Did you know?
Leafy spurge can 'shoot' its seeds up to 15 feet!
How did leafy spurge get here?
This aggressive, long lived perennial forb was imported with contaminated seed around 1827 from Eurasia. Leafy spurge was first recorded in Massachusetts, but spread quickly and reached the western U.S. by the early 1900’s.
What are its characteristics?
Leafy spurge produces somewhat woody stems, up to 3 feet tall, with 1 to 4 inch-long leaves. Inconspicuous flowers surrounded by yellow bracts are grouped in clusters at the tops of shoots, or scattered along the stem. Each flower develops a capsule containing 3 seeds. These capsules open explosively when it is hot and capsules are dry, dispersing seed up to 15 feet from the parent plant. Seed may remain viable for 5 to 8 years in the seedbank.
Leafy spurge has extensive rhizomes and roots that send up shoots from deep in the soil. Roots can penetrate as far as 15-30 feet, but most reach about 8 feet below the surface. Vegetative spread is enhanced in coarse-textured soils, and leafy spurge resprouts readily after fires.
Leafy spurge produces milky sap that irritates the mouth and digestive tract of cattle and some wildlife, though it is palatable to goats and sheep. This sap can cause a rash or blistering in humans. It is suspected that leafy spurge also produces allelopathic chemicals.
Why is leafy spurge a problem in the Great Basin?
Leafy spurge is an aggressive invader with stubborn persistence due to its vigorous roots and rhizomes. With leafy spurge invasion, native plant diversity is reduced. It replaces more valuable livestock and wildlife forage and the milky sap is poisonous to some animals.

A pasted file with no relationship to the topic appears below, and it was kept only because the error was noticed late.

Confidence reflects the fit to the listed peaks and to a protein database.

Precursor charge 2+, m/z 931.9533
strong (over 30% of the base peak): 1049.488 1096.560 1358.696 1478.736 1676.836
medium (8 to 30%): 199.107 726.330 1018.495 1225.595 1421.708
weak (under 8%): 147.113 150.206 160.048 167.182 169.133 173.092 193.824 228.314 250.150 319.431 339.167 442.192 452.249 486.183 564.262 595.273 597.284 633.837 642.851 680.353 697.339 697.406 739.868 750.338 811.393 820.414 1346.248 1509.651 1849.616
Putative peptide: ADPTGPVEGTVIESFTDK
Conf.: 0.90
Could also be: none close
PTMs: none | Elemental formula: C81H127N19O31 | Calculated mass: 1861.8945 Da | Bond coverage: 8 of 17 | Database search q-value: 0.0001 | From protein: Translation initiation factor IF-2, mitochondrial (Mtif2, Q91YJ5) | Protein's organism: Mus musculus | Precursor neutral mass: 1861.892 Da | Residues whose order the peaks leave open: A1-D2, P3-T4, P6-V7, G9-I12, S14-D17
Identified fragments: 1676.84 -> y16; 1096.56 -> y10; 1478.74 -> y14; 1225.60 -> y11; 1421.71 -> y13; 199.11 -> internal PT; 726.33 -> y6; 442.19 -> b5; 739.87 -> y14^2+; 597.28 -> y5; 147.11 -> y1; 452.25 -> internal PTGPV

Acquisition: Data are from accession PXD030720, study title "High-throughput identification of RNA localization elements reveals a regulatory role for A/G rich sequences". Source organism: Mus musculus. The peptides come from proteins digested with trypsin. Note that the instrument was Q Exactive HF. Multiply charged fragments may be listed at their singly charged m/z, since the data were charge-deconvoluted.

How can we fight this weed?
Moths, flies, beetles, and fungi are being use for biological control with some success. Season-long grazing by goats and sheep may help control leafy spurge. Repeated herbicide application is effective against leafy spurge. Multiple treatments are necessary every year for several years, making large infestations expensive to treat. Refer to the Weed Management Handbook on the University of Wyoming Extension website for current application information.
Weed-free feed should be used, and livestock grazing leafy spurge infestations should be held for 7 days before moving them to uninfested areas. Soil and gravel from infested areas should not be transported to other sites.
-Drawing: USDA-NRCS PLANTS Database / Britton, N.L., and A. Brown. 1913. Illustrated flora of the northern states and Canada. Vol. 2: 473.
-Flower: Steve Schoenig, CAL Photos.
-Sap: Steve Schoenig, CAL Photos.
-Plant: Steve Schoenig, CAL Photos
-Plant Conservation Alliance, Alien Plant Working Group. Euphorbia Esula fact sheet. Available: (http://www.nps.gov/plants/alien/fact/eues1.htm, 26 September 2006).
-Simonin, Kevin A. 2000. Euphorbia esula. In: Fire Effects Information System, [Online]. U.S. Department of Agriculture, Forest Service, Rocky Mountain Research Station, Fire Sciences Laboratory (Producer). Available: (http://www.fs.fed.us/database/feis/, 27 September 2006).
-USDA, NRCS. 2006. The PLANTS Database (http://plants.usda.gov, 26 September 2006). National Plant Data Center, Baton Rouge, LA 70874-4490 USA.
-Whitson, T. D., et.al. 2000. Weeds of the West., 9th ed. Western Society of Weed Science, Newark, CA.